TEM and STEM are related techniques which can be considered as the most powerful tools to characterise nanomaterials and indispensable for nanotechnology. In both the cases, high energy electrons, incident on ultra-thin samples, allow for image resolutions that are on the order of 1-2 Angstroms. The electron beam travels through the specimen and, depending on the density of the material present, some of the electrons are scattered, while unscattered electrons hit a fluorescent screen at the bottom of the microscope, giving rise to a "shadow image" of the specimen with its different parts displayed in varied darkness according to their density. In the STEM mode, electrons pass through the specimen, but, as in scanning electron microscopy, the electron optics focus the beam into a narrow spot which is scanned over the sample in a raster. The rastering of the beam across the sample makes these microscopes suitable for analysis techniques such as mapping by energy dispersive X-ray (EDX) spectroscopy, electron energy loss spectroscopy (EELS) and annular dark field imaging (ADF). These signals can be obtained simultaneously, allowing direct correlation of image and quantitative data. By using a STEM and a high-angle detector, it is possible to form atomic resolution images where the contrast is directly related to the atomic number.
Traditionally, TEM/STEM have been mainly applied for imaging, diffraction, and chemical analysis of solid materials. For biological samples, cell structure and morphology is commonly determined whilst the localization of antigens or other specific components within cells is readily undertaken using specialised preparative techniques and, when required specific TEM cooling, holder.
A TEM can also be used to do Electron Tomography, which allows obtaining detailed three dimensional (3D) structural characterisation of 3D objects. This is accomplished by multiple views of the same specimen obtained by rotating the angle of the sample along an axis perpendicular to the beam. By taking multiple images of a single TEM sample at differing angles a set of images can be collected.
In the last few years, there has been a considerable revolution in electron microscopy with the arrival of aberration correctors for the objective lens with the consequent improvement in the attainable resolution limits. The obtainable resolution limit now lies at around 0,1 nm or better in both TEM and STEM, and the improved images from these aberration-corrected microscopes are opening up new avenues in the characterisation of materials.
Sample preparation is the most crucial part in TEM experiments. High quality TEM specimens have a thickness that is comparable to the mean free path of the electrons that travel through the samples, which may be only a few tens of nanometres. Preparation of TEM specimens is specific to the material under analysis and the desired information to obtain from the specimen. Sample preparation laboratories are equipped with the basic tools (diamond saw, polisher, dimpler, electropolisher, ultrasonic cutter, precision ion polishing system, gentle mill, plasma cleaner) commonly used in conventional chemical and mechanical thinning procedures.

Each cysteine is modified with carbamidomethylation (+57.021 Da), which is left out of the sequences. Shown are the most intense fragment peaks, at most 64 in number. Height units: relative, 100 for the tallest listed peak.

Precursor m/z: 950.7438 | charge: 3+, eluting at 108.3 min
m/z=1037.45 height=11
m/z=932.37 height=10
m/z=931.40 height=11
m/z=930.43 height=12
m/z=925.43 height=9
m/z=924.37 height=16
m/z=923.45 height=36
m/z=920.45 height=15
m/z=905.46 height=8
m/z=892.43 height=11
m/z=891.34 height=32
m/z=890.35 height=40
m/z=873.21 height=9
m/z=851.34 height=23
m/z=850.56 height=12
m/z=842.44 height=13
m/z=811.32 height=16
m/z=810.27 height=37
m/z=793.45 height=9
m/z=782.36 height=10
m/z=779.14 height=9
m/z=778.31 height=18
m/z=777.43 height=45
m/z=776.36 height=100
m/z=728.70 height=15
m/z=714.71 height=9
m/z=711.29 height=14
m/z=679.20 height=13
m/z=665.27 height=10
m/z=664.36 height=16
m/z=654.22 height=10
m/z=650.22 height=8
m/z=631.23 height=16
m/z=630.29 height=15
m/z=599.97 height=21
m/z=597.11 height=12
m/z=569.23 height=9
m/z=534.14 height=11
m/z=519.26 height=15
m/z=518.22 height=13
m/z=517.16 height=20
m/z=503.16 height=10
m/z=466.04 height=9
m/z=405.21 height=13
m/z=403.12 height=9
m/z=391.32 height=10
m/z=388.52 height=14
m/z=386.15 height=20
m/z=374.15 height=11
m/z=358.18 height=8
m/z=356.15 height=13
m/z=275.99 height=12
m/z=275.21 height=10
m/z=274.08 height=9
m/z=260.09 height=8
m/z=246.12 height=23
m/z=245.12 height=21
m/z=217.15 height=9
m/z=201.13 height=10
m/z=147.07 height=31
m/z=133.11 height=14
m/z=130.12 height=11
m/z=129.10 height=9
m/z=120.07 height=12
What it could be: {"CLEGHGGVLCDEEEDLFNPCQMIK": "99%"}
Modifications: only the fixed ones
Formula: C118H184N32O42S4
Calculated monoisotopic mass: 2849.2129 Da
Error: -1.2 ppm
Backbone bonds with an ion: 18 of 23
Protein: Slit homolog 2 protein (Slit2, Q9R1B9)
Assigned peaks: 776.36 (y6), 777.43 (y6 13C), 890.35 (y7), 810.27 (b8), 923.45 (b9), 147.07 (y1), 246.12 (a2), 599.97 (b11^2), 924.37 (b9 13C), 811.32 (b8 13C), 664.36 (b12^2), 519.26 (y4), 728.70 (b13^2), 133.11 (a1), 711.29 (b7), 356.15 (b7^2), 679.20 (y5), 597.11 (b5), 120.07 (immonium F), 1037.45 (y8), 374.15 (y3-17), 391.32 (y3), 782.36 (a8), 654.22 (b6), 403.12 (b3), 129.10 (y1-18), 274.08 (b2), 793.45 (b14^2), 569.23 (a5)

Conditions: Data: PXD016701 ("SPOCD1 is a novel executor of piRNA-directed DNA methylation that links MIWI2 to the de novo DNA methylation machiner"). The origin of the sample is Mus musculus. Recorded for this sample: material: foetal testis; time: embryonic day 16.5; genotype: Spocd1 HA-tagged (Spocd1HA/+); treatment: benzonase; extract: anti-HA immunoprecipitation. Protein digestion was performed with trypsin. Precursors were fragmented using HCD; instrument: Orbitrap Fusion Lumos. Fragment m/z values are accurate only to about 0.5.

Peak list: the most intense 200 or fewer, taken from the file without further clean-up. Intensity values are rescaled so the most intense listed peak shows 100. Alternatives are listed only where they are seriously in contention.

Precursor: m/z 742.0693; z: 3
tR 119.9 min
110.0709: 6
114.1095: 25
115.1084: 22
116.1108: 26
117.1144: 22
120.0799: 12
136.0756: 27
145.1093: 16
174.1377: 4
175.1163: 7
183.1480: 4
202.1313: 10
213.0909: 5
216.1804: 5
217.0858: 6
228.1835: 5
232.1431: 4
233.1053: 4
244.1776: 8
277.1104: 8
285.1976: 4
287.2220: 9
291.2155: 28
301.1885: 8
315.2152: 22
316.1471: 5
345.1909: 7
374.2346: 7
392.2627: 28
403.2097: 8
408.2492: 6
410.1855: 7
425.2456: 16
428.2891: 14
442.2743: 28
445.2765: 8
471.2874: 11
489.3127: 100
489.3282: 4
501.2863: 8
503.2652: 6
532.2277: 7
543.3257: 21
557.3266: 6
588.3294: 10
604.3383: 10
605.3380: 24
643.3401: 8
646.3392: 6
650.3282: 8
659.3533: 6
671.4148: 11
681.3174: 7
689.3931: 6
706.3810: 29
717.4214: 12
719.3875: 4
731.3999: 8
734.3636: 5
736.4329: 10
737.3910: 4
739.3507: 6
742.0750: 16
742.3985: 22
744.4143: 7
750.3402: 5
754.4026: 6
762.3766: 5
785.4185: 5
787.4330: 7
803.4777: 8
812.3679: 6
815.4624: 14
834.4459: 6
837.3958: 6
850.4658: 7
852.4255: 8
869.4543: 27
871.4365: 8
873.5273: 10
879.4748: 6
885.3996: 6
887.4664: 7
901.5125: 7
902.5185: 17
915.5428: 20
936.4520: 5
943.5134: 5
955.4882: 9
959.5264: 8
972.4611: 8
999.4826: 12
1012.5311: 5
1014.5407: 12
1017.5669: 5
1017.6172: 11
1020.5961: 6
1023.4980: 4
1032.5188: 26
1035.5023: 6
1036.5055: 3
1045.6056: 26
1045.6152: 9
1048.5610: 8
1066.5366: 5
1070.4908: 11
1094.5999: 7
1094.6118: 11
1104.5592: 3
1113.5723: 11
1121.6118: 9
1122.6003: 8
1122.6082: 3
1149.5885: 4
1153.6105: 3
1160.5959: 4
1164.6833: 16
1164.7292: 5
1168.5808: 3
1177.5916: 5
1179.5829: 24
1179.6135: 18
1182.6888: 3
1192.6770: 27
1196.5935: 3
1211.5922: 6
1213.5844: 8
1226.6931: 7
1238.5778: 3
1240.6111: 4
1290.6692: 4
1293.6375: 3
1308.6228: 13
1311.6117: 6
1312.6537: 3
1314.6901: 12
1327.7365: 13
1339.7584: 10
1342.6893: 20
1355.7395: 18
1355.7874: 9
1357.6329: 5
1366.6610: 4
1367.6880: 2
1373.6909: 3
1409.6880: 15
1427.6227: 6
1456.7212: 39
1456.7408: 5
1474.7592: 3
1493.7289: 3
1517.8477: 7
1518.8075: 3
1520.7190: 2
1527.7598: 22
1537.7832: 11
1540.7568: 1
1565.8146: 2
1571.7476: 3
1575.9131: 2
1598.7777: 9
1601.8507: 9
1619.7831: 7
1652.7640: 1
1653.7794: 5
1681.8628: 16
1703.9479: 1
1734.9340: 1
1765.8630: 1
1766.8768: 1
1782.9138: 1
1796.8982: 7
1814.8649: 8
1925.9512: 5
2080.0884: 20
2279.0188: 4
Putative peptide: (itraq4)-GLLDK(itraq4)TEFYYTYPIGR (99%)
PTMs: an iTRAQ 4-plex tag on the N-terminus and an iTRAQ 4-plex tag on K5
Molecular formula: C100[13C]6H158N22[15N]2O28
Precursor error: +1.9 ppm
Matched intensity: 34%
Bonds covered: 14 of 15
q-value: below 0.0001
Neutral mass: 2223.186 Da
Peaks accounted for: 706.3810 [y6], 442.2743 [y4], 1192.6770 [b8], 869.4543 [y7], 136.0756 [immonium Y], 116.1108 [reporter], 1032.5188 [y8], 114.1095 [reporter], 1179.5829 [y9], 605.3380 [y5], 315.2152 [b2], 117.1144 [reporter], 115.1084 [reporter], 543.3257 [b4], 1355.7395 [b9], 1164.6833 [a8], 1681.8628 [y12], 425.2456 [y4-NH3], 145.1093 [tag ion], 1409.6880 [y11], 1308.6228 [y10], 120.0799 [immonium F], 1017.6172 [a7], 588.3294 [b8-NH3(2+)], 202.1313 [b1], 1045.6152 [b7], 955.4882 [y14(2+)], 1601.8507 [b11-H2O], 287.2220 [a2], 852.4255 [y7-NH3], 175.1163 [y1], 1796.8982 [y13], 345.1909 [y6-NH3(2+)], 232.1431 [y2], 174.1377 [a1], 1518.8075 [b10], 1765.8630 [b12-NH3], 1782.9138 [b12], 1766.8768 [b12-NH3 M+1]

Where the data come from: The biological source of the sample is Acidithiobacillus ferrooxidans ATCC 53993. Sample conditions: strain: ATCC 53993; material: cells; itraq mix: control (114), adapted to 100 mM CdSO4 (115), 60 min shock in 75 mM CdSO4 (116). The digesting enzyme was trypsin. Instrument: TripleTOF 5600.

WARNING: Access to CNRS temporarily not available, but the technique is available at the other sites
TEM – FEI Tecnai G2 F20 HRTEM
High resolution transmission electron microscopy (HRTEM)
High resolution scanning transmission electron microscopy (HRSTEM) with bright filed (BF), dark filed (DF) and high angle annular dark field (HAADF) modes
Energy Dispersive X-ray Spectroscopy (EDX)
Electron Energy Loss Spectroscopy (EELS)
Energy filtered TEM (EFTEM)
JEOL 3000F TEM
Imaging and analysis at the nano-level via conventional transmission electron microscopy (TEM), high resolution TEM, scanning TEM, and EDXS (energy dispersive Xray spectroscopy)
Image recording on 2k by 2k CCD camera from Gatan
EDXS detection on 50mm SSD from Oxford Instruments
TEM sample can be moved plus/minus 1mm in X and Y, and tilted plus minus 10 degrees in two axes (double tilt holder)
TEM JEOL 2011
JEOL JEM 2010F UHR TEM/STEM
High-brightness thermally assisted field emission gun (FEG), spherical aberration coefficient of the objective lens: (0.47±0.01) mm
TEM - JEOL JEM 1210
Image mode: information about the size, morphology, homogeneity and microstructure of the samples.
Diffraction mode: determination of the cell parameters, space group and superstructures, incommensurate modulations
Cryo-TEM JEOL JEM-2200F
Soft Matter investigation by room temperature TEM as well as Cryo-TEM on frozen thin specimen in liquid state and solid thin sections of polymers.
Real space investigations performed to extract information about shape, size and size distribution of particles, their self-assembly and aggregation.
Image resolution around 0.17 nm in theory, but 2 nm for room-temperature TEM and 5 nm for Cryo-TEM due to the actual (temporary) environment
TEM sample can be moved plus/minus 1 mm in X and Y and tilted plus/minus 23° in X direction (Goniometer)
4 positions RT-TEM holder and 2 positions Cryo-TEM holder
3 mm holey carbon coated cupper grids.
3 mm standard cupper grids. Gold grids on demand.
Thin liquid specimen, thin (ca. 100 nm) sections, eventually sample in powder state
Specimen preparation devices for soft matter:
- Leica EM GP grid plunger for thin film of aqueous and organic solvent solution onto Cryogen (liquefied Ethane)
- Leica SCD050 for glow discharge to prepare the grid prior to freeze-plunging
- Leica UC-7/FC-7 Cryo-ultramicrotome using glass and diamond knife to perform ca. 100 nm thin cryo-sectioning on bulk polymer or resin embedded block specimen.
- Leica Freeze Fracture and Etching BAF060 to produce replicas from solution samples.